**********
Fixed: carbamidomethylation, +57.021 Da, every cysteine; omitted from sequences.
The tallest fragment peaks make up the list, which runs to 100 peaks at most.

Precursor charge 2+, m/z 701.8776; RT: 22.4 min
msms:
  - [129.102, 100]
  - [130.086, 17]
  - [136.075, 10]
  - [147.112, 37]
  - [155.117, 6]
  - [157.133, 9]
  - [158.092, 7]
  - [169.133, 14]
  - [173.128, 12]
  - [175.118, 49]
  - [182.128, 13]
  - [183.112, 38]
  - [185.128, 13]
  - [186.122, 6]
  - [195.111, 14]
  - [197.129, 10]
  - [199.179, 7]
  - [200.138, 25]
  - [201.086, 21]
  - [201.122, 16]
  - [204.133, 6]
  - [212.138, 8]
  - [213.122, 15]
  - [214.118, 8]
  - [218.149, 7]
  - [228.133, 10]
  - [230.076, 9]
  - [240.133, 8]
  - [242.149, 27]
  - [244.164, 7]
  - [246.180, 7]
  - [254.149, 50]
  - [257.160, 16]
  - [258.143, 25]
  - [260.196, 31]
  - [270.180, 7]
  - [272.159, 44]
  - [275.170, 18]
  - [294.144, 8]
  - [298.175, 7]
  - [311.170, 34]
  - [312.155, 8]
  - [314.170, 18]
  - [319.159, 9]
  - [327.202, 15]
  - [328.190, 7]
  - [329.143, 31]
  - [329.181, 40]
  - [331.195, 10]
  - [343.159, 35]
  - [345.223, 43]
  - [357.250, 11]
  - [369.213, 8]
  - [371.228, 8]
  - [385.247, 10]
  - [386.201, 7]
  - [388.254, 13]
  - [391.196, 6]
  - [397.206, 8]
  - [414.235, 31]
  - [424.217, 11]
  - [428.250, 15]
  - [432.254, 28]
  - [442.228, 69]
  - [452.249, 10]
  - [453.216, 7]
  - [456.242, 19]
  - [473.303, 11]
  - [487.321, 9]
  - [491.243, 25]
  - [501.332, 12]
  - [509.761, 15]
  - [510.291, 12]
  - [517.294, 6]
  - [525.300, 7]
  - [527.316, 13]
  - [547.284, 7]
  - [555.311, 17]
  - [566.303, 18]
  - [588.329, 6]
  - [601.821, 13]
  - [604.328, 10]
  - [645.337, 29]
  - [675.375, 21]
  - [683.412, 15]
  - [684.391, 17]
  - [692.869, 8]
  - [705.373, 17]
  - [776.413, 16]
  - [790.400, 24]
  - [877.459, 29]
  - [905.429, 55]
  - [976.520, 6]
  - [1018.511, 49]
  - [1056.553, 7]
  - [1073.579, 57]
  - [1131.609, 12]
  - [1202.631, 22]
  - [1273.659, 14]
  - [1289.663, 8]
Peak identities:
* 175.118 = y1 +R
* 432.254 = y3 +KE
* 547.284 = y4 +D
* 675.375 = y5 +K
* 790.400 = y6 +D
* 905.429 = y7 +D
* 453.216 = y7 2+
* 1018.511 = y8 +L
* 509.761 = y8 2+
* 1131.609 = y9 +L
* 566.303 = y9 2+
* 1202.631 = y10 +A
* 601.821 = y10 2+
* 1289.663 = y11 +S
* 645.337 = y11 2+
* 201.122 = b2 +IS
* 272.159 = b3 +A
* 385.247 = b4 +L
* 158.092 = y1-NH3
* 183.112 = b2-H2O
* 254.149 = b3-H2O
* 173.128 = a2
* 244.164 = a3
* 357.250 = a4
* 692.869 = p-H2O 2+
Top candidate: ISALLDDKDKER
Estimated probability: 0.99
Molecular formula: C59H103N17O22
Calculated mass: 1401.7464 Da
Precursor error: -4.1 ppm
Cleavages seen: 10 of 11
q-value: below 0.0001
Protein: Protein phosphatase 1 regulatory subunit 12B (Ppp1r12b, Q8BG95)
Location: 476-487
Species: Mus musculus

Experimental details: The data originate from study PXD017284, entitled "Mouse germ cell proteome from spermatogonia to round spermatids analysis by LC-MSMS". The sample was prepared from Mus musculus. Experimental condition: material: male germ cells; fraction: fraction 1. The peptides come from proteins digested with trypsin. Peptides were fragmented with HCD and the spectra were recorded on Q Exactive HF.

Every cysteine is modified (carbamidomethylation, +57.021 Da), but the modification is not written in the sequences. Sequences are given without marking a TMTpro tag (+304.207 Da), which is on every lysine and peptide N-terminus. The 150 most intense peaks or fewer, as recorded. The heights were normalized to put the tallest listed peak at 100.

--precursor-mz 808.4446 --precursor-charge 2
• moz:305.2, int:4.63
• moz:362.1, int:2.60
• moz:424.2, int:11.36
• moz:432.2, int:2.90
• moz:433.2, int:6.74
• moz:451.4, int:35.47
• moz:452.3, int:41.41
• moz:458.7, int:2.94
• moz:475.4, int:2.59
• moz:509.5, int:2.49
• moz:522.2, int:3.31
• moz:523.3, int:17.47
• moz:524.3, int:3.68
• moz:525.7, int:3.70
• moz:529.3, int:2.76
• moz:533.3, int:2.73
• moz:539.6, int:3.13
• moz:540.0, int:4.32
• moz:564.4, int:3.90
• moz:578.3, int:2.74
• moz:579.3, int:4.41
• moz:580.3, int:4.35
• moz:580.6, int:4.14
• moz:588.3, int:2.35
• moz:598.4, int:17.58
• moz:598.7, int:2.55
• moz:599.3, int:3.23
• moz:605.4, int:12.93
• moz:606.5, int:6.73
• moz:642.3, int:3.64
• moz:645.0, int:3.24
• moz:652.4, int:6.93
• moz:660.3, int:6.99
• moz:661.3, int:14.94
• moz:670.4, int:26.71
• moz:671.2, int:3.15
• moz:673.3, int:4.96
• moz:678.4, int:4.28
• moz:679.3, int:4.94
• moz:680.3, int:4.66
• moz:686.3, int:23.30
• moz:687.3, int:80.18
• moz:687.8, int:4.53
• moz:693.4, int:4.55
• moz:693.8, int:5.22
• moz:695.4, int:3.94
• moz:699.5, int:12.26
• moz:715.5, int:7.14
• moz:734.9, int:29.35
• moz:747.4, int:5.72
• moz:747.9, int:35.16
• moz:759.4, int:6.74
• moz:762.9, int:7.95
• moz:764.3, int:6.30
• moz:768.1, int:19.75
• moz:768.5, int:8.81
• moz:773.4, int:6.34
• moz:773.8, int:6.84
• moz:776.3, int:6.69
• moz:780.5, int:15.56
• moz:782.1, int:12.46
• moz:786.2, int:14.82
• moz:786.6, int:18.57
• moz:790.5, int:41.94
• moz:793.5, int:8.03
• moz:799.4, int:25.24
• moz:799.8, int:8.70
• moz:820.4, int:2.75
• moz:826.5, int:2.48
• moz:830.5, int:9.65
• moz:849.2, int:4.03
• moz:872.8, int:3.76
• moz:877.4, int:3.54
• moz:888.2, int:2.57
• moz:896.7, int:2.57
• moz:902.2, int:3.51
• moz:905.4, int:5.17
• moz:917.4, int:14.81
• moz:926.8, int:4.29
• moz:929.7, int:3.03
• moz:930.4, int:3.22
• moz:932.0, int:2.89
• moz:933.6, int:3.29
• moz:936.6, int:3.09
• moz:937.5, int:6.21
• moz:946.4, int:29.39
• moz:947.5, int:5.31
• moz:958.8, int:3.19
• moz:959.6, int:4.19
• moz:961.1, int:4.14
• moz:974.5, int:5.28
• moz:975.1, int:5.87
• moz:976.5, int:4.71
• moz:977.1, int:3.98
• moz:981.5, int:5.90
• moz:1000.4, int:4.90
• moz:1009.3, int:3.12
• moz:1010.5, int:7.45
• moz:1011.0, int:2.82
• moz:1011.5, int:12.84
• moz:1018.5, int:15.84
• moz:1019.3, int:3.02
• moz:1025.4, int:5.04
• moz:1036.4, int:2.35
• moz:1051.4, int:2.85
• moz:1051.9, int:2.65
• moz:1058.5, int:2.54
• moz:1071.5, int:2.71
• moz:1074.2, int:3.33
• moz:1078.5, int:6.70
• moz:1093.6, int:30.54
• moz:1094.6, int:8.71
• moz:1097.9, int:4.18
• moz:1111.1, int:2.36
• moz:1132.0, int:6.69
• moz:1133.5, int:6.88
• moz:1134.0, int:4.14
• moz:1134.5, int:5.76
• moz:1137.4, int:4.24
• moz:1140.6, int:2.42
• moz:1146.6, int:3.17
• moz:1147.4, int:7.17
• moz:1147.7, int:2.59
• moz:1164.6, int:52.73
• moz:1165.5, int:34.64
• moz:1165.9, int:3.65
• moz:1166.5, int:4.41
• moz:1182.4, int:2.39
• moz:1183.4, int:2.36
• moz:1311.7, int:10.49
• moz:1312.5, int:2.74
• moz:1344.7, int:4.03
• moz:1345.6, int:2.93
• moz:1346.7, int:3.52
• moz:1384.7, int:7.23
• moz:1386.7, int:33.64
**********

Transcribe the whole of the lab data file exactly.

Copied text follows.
Fixed: carbamidomethylation, +57.021 Da, every cysteine; omitted from sequences.
The tallest fragment peaks make up the list, which runs to 100 peaks at most.

Precursor charge 2+, m/z 701.8776; RT: 22.4 min
msms:
  - [129.102, 100]
  - [130.086, 17]
  - [136.075, 10]
  - [147.112, 37]
  - [155.117, 6]
  - [157.133, 9]
  - [158.092, 7]
  - [169.133, 14]
  - [173.128, 12]
  - [175.118, 49]
  - [182.128, 13]
  - [183.112, 38]
  - [185.128, 13]
  - [186.122, 6]
  - [195.111, 14]
  - [197.129, 10]
  - [199.179, 7]
  - [200.138, 25]
  - [201.086, 21]
  - [201.122, 16]
  - [204.133, 6]
  - [212.138, 8]
  - [213.122, 15]
  - [214.118, 8]
  - [218.149, 7]
  - [228.133, 10]
  - [230.076, 9]
  - [240.133, 8]
  - [242.149, 27]
  - [244.164, 7]
  - [246.180, 7]
  - [254.149, 50]
  - [257.160, 16]
  - [258.143, 25]
  - [260.196, 31]
  - [270.180, 7]
  - [272.159, 44]
  - [275.170, 18]
  - [294.144, 8]
  - [298.175, 7]
  - [311.170, 34]
  - [312.155, 8]
  - [314.170, 18]
  - [319.159, 9]
  - [327.202, 15]
  - [328.190, 7]
  - [329.143, 31]
  - [329.181, 40]
  - [331.195, 10]
  - [343.159, 35]
  - [345.223, 43]
  - [357.250, 11]
  - [369.213, 8]
  - [371.228, 8]
  - [385.247, 10]
  - [386.201, 7]
  - [388.254, 13]
  - [391.196, 6]
  - [397.206, 8]
  - [414.235, 31]
  - [424.217, 11]
  - [428.250, 15]
  - [432.254, 28]
  - [442.228, 69]
  - [452.249, 10]
  - [453.216, 7]
  - [456.242, 19]
  - [473.303, 11]
  - [487.321, 9]
  - [491.243, 25]
  - [501.332, 12]
  - [509.761, 15]
  - [510.291, 12]
  - [517.294, 6]
  - [525.300, 7]
  - [527.316, 13]
  - [547.284, 7]
  - [555.311, 17]
  - [566.303, 18]
  - [588.329, 6]
  - [601.821, 13]
  - [604.328, 10]
  - [645.337, 29]
  - [675.375, 21]
  - [683.412, 15]
  - [684.391, 17]
  - [692.869, 8]
  - [705.373, 17]
  - [776.413, 16]
  - [790.400, 24]
  - [877.459, 29]
  - [905.429, 55]
  - [976.520, 6]
  - [1018.511, 49]
  - [1056.553, 7]
  - [1073.579, 57]
  - [1131.609, 12]
  - [1202.631, 22]
  - [1273.659, 14]
  - [1289.663, 8]
Peak identities:
* 175.118 = y1 +R
* 432.254 = y3 +KE
* 547.284 = y4 +D
* 675.375 = y5 +K
* 790.400 = y6 +D
* 905.429 = y7 +D
* 453.216 = y7 2+
* 1018.511 = y8 +L
* 509.761 = y8 2+
* 1131.609 = y9 +L
* 566.303 = y9 2+
* 1202.631 = y10 +A
* 601.821 = y10 2+
* 1289.663 = y11 +S
* 645.337 = y11 2+
* 201.122 = b2 +IS
* 272.159 = b3 +A
* 385.247 = b4 +L
* 158.092 = y1-NH3
* 183.112 = b2-H2O
* 254.149 = b3-H2O
* 173.128 = a2
* 244.164 = a3
* 357.250 = a4
* 692.869 = p-H2O 2+
Top candidate: ISALLDDKDKER
Estimated probability: 0.99
Molecular formula: C59H103N17O22
Calculated mass: 1401.7464 Da
Precursor error: -4.1 ppm
Cleavages seen: 10 of 11
q-value: below 0.0001
Protein: Protein phosphatase 1 regulatory subunit 12B (Ppp1r12b, Q8BG95)
Location: 476-487
Species: Mus musculus

Experimental details: The data originate from study PXD017284, entitled "Mouse germ cell proteome from spermatogonia to round spermatids analysis by LC-MSMS". The sample was prepared from Mus musculus. Experimental condition: material: male germ cells; fraction: fraction 1. The peptides come from proteins digested with trypsin. Peptides were fragmented with HCD and the spectra were recorded on Q Exactive HF.

Every cysteine is modified (carbamidomethylation, +57.021 Da), but the modification is not written in the sequences. Sequences are given without marking a TMTpro tag (+304.207 Da), which is on every lysine and peptide N-terminus. The 150 most intense peaks or fewer, as recorded. The heights were normalized to put the tallest listed peak at 100.

--precursor-mz 808.4446 --precursor-charge 2
• moz:305.2, int:4.63
• moz:362.1, int:2.60
• moz:424.2, int:11.36
• moz:432.2, int:2.90
• moz:433.2, int:6.74
• moz:451.4, int:35.47
• moz:452.3, int:41.41
• moz:458.7, int:2.94
• moz:475.4, int:2.59
• moz:509.5, int:2.49
• moz:522.2, int:3.31
• moz:523.3, int:17.47
• moz:524.3, int:3.68
• moz:525.7, int:3.70
• moz:529.3, int:2.76
• moz:533.3, int:2.73
• moz:539.6, int:3.13
• moz:540.0, int:4.32
• moz:564.4, int:3.90
• moz:578.3, int:2.74
• moz:579.3, int:4.41
• moz:580.3, int:4.35
• moz:580.6, int:4.14
• moz:588.3, int:2.35
• moz:598.4, int:17.58
• moz:598.7, int:2.55
• moz:599.3, int:3.23
• moz:605.4, int:12.93
• moz:606.5, int:6.73
• moz:642.3, int:3.64
• moz:645.0, int:3.24
• moz:652.4, int:6.93
• moz:660.3, int:6.99
• moz:661.3, int:14.94
• moz:670.4, int:26.71
• moz:671.2, int:3.15
• moz:673.3, int:4.96
• moz:678.4, int:4.28
• moz:679.3, int:4.94
• moz:680.3, int:4.66
• moz:686.3, int:23.30
• moz:687.3, int:80.18
• moz:687.8, int:4.53
• moz:693.4, int:4.55
• moz:693.8, int:5.22
• moz:695.4, int:3.94
• moz:699.5, int:12.26
• moz:715.5, int:7.14
• moz:734.9, int:29.35
• moz:747.4, int:5.72
• moz:747.9, int:35.16
• moz:759.4, int:6.74
• moz:762.9, int:7.95
• moz:764.3, int:6.30
• moz:768.1, int:19.75
• moz:768.5, int:8.81
• moz:773.4, int:6.34
• moz:773.8, int:6.84
• moz:776.3, int:6.69
• moz:780.5, int:15.56
• moz:782.1, int:12.46
• moz:786.2, int:14.82
• moz:786.6, int:18.57
• moz:790.5, int:41.94
• moz:793.5, int:8.03
• moz:799.4, int:25.24
• moz:799.8, int:8.70
• moz:820.4, int:2.75
• moz:826.5, int:2.48
• moz:830.5, int:9.65
• moz:849.2, int:4.03
• moz:872.8, int:3.76
• moz:877.4, int:3.54
• moz:888.2, int:2.57
• moz:896.7, int:2.57
• moz:902.2, int:3.51
• moz:905.4, int:5.17
• moz:917.4, int:14.81
• moz:926.8, int:4.29
• moz:929.7, int:3.03
• moz:930.4, int:3.22
• moz:932.0, int:2.89
• moz:933.6, int:3.29
• moz:936.6, int:3.09
• moz:937.5, int:6.21
• moz:946.4, int:29.39
• moz:947.5, int:5.31
• moz:958.8, int:3.19
• moz:959.6, int:4.19
• moz:961.1, int:4.14
• moz:974.5, int:5.28
• moz:975.1, int:5.87
• moz:976.5, int:4.71
• moz:977.1, int:3.98
• moz:981.5, int:5.90
• moz:1000.4, int:4.90
• moz:1009.3, int:3.12
• moz:1010.5, int:7.45
• moz:1011.0, int:2.82
• moz:1011.5, int:12.84
• moz:1018.5, int:15.84
• moz:1019.3, int:3.02
• moz:1025.4, int:5.04
• moz:1036.4, int:2.35
• moz:1051.4, int:2.85
• moz:1051.9, int:2.65
• moz:1058.5, int:2.54
• moz:1071.5, int:2.71
• moz:1074.2, int:3.33
• moz:1078.5, int:6.70
• moz:1093.6, int:30.54
• moz:1094.6, int:8.71
• moz:1097.9, int:4.18
• moz:1111.1, int:2.36
• moz:1132.0, int:6.69
• moz:1133.5, int:6.88
• moz:1134.0, int:4.14
• moz:1134.5, int:5.76
• moz:1137.4, int:4.24
• moz:1140.6, int:2.42
• moz:1146.6, int:3.17
• moz:1147.4, int:7.17
• moz:1147.7, int:2.59
• moz:1164.6, int:52.73
• moz:1165.5, int:34.64
• moz:1165.9, int:3.65
• moz:1166.5, int:4.41
• moz:1182.4, int:2.39
• moz:1183.4, int:2.36
• moz:1311.7, int:10.49
• moz:1312.5, int:2.74
• moz:1344.7, int:4.03
• moz:1345.6, int:2.93
• moz:1346.7, int:3.52
• moz:1384.7, int:7.23
• moz:1386.7, int:33.64